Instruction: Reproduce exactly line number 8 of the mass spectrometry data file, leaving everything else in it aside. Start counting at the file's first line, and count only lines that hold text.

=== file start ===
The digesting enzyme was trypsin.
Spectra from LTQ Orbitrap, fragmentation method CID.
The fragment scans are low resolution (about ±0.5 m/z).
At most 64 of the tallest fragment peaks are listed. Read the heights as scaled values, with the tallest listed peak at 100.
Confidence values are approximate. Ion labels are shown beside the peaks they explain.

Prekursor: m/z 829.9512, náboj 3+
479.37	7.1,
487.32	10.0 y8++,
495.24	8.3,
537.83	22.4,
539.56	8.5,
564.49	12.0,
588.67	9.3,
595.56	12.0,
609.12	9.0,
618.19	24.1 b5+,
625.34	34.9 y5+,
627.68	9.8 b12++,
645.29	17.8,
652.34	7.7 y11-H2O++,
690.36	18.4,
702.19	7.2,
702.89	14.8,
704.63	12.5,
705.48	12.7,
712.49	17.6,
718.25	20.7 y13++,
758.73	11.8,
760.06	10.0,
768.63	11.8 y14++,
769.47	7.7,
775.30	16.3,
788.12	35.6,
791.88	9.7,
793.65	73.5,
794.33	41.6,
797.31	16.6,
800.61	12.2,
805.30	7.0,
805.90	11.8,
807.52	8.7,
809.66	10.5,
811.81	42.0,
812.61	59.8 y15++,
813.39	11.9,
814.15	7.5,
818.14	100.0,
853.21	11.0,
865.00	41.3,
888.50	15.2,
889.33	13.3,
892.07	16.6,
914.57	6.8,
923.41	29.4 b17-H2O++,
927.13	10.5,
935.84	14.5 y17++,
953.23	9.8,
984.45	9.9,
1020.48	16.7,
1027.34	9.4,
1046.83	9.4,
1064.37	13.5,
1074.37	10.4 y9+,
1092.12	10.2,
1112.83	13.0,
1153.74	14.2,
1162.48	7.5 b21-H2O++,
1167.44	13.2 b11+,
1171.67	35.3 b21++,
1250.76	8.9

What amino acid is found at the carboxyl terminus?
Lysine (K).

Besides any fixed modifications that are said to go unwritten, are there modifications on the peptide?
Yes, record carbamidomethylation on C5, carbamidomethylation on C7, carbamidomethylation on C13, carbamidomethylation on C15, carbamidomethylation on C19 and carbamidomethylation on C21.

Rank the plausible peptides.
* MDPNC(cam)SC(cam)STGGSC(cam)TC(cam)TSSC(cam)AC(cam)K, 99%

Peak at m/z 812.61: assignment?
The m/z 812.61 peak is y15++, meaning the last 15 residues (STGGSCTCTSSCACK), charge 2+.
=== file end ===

487.32	10.0 y8++,